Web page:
Fewer takers for MBA seats this year

Popular colleges still in demand; lesser-known ones in trouble

Fewer takers for MBA seats this year

The MBA (Masters in Business Administration) degree continues to lose charm in the State. Even this year, thousands of MBA seats in around 130 colleges, under government quota, have gone abegging.

Out of the total 13,753 seats under government quota, only 5,878 were taken by candidates, though things looked promising during the registration process, with 12,368 students registering for the PG entrance test for admission to the course.

It, however, resulted in very few of these students actually taking the seats. The counselling for MBA seats ended on August 12.

Last year, the total number of students who registered for the test – MBA and MCA (Masters in Computer Applications) combined - was a paltry 3,600.

In 20 to 30 colleges, so low was the number of students who took seats that these colleges had to surrender them back to the government. The number of the surrendered seats was 1,385 seats, said a member in the Consortium of PGCET, 2014.

The Consortium consists of representatives from a number of colleges and universities and has been formed under the directions of the government to conduct the test this year.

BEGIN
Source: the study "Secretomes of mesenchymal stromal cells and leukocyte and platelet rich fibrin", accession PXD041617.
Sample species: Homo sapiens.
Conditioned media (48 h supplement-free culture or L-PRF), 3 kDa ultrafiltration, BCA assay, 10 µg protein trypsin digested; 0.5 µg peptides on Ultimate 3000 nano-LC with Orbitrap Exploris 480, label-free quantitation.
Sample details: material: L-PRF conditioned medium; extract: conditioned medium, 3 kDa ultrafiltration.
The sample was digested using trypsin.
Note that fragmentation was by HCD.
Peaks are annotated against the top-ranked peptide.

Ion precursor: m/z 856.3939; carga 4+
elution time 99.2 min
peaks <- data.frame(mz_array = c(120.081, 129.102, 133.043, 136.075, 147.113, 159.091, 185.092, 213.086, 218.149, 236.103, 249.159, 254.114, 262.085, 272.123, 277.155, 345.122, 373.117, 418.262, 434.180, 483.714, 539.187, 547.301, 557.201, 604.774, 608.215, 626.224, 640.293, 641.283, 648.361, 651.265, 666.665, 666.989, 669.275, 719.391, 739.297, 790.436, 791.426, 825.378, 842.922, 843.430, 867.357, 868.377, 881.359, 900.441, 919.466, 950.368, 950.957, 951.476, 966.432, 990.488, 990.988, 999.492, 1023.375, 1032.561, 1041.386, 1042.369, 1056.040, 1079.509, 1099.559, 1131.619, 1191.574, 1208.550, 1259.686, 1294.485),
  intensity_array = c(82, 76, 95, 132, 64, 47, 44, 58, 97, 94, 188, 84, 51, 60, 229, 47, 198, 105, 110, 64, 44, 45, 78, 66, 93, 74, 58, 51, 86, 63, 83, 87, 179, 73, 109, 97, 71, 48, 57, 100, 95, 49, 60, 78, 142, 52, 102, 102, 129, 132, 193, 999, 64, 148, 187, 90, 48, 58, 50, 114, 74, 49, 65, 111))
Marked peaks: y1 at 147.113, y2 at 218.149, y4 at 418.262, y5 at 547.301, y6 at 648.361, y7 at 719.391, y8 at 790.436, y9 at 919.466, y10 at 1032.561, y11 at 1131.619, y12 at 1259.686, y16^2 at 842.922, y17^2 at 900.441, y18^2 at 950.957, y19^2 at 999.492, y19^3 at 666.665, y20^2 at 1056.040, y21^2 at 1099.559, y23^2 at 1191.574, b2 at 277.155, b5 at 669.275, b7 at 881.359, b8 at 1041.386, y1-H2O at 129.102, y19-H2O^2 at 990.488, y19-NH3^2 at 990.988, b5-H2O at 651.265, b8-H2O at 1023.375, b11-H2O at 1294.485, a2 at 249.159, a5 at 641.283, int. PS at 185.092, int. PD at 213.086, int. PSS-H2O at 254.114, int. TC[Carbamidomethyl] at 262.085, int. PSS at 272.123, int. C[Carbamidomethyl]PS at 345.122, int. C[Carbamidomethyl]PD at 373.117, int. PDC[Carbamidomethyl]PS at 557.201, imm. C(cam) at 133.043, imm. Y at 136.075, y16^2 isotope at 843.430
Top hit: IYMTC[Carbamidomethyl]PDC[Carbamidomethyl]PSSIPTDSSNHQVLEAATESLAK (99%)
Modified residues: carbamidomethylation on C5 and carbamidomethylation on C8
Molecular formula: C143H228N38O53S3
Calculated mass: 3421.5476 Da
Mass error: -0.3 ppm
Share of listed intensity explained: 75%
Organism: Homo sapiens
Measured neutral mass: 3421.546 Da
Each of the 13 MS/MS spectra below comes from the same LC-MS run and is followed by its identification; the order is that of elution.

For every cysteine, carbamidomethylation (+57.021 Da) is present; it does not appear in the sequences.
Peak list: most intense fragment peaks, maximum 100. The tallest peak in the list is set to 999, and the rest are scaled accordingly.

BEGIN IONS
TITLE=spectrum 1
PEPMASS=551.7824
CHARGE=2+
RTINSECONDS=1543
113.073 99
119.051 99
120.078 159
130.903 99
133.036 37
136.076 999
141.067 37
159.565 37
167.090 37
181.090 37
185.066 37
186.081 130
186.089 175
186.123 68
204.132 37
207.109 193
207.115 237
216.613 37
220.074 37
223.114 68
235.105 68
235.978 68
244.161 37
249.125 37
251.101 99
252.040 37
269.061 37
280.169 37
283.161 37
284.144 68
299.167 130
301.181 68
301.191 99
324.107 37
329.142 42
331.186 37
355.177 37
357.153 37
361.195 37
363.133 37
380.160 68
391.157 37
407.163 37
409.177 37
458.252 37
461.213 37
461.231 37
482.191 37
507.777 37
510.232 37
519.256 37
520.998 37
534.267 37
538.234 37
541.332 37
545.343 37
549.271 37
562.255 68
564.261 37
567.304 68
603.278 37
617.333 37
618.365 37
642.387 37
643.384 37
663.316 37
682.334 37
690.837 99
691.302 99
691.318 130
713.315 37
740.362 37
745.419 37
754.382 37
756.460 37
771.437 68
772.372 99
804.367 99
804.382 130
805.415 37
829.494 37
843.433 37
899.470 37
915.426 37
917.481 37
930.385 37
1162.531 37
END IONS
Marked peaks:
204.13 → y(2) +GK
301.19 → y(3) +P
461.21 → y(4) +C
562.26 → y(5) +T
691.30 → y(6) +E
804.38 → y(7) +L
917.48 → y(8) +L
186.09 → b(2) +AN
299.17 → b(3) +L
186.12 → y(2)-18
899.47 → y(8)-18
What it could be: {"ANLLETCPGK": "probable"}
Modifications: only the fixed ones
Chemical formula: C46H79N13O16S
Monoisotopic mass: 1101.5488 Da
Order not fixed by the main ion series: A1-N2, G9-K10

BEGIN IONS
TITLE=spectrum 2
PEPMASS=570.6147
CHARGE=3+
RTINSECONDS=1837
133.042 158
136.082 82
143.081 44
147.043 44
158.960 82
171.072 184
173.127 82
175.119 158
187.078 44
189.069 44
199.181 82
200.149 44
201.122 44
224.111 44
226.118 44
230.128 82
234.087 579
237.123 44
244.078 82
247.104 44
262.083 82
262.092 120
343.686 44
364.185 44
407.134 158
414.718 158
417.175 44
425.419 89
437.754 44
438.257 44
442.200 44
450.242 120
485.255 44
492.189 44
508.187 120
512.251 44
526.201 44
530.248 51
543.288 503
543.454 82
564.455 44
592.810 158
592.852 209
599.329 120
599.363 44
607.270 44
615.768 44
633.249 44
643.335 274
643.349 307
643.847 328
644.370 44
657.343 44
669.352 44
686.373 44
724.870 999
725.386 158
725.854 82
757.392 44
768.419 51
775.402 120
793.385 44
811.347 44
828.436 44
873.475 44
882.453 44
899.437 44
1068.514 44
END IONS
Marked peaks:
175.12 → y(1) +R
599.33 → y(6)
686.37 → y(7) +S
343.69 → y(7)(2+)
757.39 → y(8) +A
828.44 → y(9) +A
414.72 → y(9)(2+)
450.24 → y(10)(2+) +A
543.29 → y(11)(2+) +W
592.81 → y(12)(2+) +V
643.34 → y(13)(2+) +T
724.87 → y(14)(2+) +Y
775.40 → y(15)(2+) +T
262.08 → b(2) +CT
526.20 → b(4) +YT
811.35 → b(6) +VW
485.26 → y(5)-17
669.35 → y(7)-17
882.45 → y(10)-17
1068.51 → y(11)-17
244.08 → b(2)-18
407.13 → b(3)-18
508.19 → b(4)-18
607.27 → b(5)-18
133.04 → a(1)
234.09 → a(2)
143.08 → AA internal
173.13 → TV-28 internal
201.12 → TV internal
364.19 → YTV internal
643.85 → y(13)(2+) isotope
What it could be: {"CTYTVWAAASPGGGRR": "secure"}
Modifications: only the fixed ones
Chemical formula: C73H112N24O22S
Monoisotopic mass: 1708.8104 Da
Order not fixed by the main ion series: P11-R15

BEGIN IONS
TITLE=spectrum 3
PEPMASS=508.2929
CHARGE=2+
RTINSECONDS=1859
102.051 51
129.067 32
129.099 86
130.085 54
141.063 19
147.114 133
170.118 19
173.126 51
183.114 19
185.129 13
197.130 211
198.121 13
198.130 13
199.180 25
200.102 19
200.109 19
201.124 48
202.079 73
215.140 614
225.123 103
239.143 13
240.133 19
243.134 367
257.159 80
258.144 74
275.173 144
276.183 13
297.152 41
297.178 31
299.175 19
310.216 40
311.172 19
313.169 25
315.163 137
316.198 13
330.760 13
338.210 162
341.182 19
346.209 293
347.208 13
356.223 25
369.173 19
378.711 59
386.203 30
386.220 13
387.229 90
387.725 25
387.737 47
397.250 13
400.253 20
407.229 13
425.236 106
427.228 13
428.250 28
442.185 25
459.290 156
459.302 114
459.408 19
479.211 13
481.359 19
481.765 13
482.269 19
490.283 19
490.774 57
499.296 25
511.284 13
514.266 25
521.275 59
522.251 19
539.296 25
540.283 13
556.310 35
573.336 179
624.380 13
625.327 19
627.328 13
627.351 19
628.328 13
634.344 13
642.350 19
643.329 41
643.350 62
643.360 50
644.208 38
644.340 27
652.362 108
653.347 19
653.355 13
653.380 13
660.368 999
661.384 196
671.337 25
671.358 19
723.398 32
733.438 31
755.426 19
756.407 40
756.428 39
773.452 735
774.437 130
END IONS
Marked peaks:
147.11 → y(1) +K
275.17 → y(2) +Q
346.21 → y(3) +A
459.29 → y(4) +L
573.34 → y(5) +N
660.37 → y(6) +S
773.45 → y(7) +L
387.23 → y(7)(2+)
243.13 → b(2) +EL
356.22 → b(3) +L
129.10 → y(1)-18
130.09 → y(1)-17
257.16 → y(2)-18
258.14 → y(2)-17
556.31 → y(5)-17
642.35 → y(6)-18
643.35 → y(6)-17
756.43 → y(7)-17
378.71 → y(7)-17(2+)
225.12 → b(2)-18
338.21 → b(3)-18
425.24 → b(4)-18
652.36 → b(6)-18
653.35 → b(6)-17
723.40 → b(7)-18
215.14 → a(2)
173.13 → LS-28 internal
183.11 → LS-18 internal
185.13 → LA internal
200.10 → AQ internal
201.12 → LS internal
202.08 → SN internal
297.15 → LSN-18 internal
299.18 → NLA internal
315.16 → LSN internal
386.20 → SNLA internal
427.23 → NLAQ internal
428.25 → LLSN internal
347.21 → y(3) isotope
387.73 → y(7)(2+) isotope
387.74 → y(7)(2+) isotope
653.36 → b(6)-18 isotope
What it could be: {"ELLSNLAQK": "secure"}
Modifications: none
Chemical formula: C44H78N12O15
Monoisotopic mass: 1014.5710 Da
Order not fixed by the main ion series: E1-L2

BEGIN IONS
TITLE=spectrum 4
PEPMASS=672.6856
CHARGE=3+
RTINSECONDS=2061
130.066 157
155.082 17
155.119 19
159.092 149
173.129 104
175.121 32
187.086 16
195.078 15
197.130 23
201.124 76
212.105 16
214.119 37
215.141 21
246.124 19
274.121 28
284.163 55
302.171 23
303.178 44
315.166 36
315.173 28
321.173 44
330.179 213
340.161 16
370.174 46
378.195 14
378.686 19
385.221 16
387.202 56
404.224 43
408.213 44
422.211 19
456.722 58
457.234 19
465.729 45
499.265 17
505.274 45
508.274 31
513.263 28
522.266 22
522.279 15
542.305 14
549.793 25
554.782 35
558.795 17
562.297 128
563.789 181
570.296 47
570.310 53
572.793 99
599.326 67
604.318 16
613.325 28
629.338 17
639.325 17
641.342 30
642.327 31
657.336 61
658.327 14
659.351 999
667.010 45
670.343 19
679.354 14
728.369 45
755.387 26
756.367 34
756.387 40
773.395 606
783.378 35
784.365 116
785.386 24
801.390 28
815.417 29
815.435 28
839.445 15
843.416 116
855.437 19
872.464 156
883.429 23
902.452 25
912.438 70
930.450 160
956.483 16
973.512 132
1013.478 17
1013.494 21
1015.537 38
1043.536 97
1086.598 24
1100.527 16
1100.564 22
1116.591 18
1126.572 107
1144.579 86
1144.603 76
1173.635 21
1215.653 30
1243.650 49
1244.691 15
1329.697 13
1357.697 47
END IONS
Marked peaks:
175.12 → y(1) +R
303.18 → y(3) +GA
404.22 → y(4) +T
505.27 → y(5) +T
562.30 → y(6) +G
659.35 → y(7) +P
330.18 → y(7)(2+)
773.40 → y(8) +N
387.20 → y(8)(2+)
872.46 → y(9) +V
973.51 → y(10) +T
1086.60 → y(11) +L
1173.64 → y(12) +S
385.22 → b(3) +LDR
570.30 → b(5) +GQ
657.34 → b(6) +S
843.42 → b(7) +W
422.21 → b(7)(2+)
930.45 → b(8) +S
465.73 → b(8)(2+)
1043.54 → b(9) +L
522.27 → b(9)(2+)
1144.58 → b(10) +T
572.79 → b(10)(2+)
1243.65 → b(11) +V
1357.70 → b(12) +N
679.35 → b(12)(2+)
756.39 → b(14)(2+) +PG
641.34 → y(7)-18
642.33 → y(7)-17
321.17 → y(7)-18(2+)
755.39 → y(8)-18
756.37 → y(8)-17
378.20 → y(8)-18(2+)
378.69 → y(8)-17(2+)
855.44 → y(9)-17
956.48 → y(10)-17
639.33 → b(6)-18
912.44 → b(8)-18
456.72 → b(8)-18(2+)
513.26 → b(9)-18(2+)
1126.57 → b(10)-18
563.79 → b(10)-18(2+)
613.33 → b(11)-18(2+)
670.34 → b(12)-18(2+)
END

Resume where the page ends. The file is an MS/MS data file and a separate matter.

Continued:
When asked about the fate of the unfilled seats, the member said, “The respective institutions have been permitted to conduct their own entrance test for students who did not take PGCET, to fill the vacant seats. We will explore all possibilities, before we consider the last resort of surrendering seats back to private managements,” he said.
He said that most of the seats in popular colleges have been filled and most of the vacancies have arisen in lesser known institutions.

“It is all about demand and supply. The MBA programme was very popular earlier and therefore, there were more number of students. In the coming years, we are expecting demand to rise again,” said the member.
 
M K Sridhar, director, Canara Bank School of Management Studies, Bangalore University, was of the opinion that the larger issue was about the high number of institutions that offer poor quality MBA courses.

“There may be thousands of MBA seats on offer. But, how many students would actually take them? Poor quality of courses results in virtually no competition among institutions,” he said.

MCA seats

The condition of MCA is better when compared to MBA. As many as 4,387 students registered themselves for the test. Ultimately, only 2,499 seats were allotted despite the presence of 5,436 seats in the course.

There is still hope of more seats being filled, with the counselling set to end on August 14.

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